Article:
Economists vs. Job Creation: Why the disconnect?

Here’s my most recent commentary. Its kinda big, so an excerpt is here, and the full piece is below.

“Slow Job Growth Puzzles Economists.”

That was the headline of a WSJ article in March of this year, on the economy’s anemic job creation. “Many economists admit they are ‘stumped’ by the question of why the expanding U.S. economy isn’t churning out lots of new jobs, as it did so faithfully in the 1990s,” the Journal noted.

Since then, their forecasting record has gone from bad to worse. With the June shortfall now clearly not a “one-off” courtesy of July’s disappointment, one question remains: Why have so many Economists gotten it so wrong? Observers are hard pressed to recall the last time the Dismal Scientists have been so consistently inaccurate, by such a large margin, and for so long a period.

It is easy to surmise that a combination of factors is to blame for the unusually slow job growth: Productivity enhancements have delayed the need for new hires in many businesses. And, during this expansion, jobs have been outsourced overseas (which, for obvious reasons, do not show up in the Bureau of Labor Statistic’s data). Last, we cannot underestimate the impact the tech/telecom/internet crash had on suppressing end demand. So much excess capacity was created by over-investment during the bubble era, that an extended delay in job creation – “Slack in the labor market,” as Chairman Greenspan likes to call it – is the natural result.

Yet all these issues have been well known and documented long before Economists started serving up their stink bombs. Did the entire profession suddenly become unhinged – or is some other, unknown factor at work? Since most economists I know are only mildly delusional (at least, they appear that way to a non-economist) we should consider another possibility: A major factor –unaccounted for by mainstream economists — has contributed to the present recovery cycle’s unprecedented long delay in job creation.

Pick your flavor:
Word Doc: Download Economists vs. Job Creation.doc

Adobe PDF: Download Economists vs. Job Creations.pdf

Category: Finance

Projected Electoral College Vote: Swing States, 8/23/04

wsj_format_logo

click for larger chart
info-battleground04-0823map
Chart courtesy of WSJ

Yet another fascinating poll, courtesy of WSJ. The recent SBVFT commercials seemed to have had an impact nationally, narrowing the gap between the challenger and the incumbent. According to this most recent WSJ/Zogby poll, conducted Aug. 16-21, there seems to be little impact in the Battleground States. Kerry now leads in 14 states (up from 13 early August). President Bush leads in two states.”

Here’s the Journals take on the polling data’s internals:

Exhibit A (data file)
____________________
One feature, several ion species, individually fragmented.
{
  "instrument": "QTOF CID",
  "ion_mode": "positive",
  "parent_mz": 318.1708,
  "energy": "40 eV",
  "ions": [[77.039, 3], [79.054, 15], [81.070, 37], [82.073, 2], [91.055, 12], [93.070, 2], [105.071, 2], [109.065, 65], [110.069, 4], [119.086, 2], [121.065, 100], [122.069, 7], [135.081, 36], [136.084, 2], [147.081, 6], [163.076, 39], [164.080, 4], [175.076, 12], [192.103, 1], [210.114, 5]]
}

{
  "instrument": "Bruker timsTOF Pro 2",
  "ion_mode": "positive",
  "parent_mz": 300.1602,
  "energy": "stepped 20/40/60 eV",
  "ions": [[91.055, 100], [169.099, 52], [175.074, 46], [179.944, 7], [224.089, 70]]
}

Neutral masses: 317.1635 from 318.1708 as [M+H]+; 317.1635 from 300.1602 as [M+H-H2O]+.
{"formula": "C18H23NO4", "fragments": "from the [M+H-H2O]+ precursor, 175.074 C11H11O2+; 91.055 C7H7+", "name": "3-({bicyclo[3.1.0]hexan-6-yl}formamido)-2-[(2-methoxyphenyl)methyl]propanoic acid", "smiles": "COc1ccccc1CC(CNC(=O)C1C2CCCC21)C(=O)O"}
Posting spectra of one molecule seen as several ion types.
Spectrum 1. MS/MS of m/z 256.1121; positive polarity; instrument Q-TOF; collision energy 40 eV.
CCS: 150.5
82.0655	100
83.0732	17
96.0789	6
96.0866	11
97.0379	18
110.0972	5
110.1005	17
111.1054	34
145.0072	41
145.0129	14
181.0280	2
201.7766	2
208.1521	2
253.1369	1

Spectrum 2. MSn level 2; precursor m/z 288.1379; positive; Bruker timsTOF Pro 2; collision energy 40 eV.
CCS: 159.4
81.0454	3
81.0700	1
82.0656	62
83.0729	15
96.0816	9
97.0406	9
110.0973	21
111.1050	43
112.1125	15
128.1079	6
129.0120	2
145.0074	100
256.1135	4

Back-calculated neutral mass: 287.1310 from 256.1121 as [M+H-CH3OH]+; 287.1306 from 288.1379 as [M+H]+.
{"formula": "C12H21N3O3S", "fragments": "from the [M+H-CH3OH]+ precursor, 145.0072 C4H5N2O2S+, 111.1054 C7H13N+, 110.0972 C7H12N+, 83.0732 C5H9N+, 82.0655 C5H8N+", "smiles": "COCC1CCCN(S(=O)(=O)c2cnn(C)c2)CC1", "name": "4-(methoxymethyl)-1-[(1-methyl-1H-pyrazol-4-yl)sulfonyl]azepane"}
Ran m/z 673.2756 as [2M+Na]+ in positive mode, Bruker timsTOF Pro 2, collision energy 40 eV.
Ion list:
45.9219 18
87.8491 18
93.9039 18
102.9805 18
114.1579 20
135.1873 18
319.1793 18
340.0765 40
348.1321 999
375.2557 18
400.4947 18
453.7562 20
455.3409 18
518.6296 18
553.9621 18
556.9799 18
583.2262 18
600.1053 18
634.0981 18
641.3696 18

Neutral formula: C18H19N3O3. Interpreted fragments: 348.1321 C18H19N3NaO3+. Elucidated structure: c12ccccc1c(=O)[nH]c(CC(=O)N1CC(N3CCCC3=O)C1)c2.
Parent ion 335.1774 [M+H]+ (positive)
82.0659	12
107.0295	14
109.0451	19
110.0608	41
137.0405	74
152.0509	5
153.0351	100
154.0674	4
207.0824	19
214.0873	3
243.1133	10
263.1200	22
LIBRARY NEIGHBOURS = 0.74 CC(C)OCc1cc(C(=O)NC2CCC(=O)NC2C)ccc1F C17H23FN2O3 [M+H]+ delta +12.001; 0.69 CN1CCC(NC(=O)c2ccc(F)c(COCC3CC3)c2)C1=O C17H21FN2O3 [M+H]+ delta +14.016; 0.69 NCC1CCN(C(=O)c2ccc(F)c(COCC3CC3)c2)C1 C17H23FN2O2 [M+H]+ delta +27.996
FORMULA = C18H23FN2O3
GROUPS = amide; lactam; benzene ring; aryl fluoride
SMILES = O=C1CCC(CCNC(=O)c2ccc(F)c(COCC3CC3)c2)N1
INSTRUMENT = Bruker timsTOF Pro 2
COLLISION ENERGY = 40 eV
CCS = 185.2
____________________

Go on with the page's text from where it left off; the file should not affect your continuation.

The contest for the White House remains tight, according to the latest Zogby Interactive poll of likely voters in 16 battleground states. Although the map is awash in blue, with President Bush leading in only two of the battleground states, down from the three states he held three weeks ago, the results in three-quarters of the states in the survey are within the margin of error — meaning those states remain very hotly contested. Mr. Kerry holds the top spot in 14 of the 16 polled states, up from 13 in the previous poll.

Mr. Bush’s lead is outside the margin of error in one state, but it’s a key one: Ohio. Only two 20th-century presidents have been elected without carrying the Buckeye State, and no Republican has won the White House without Ohio’s support since the party was founded in 1854. Mr. Kerry has top spots outside the margin in three states: Oregon, Washington and electoral-vote rich Pennsylvania.

In addition, several states continue to switch their allegiances. The survey results were closest in Florida and Missouri, where the margins between the two candidates are less than one percentage point. Both states, with their total of 38 electoral votes, have flipped between Messrs. Bush and Kerry more than once, most recently landing in the Democratic column. Similarly, the two states Mr. Bush leads in this poll, Ohio and West Virginia, have been led by both candidates at different points in the poll series. For further analysis of how these results could play out in the Electoral College, view this article

RNC in NY in one week . . .

Sources:
Battlegrounds States Poll – August 23, 2004

http://online.wsj.com/public/resources/documents/info-battleground04-0823print.html

Interactive version

http://online.wsj.com/public/resources/documents/info-battleground04-frameset.html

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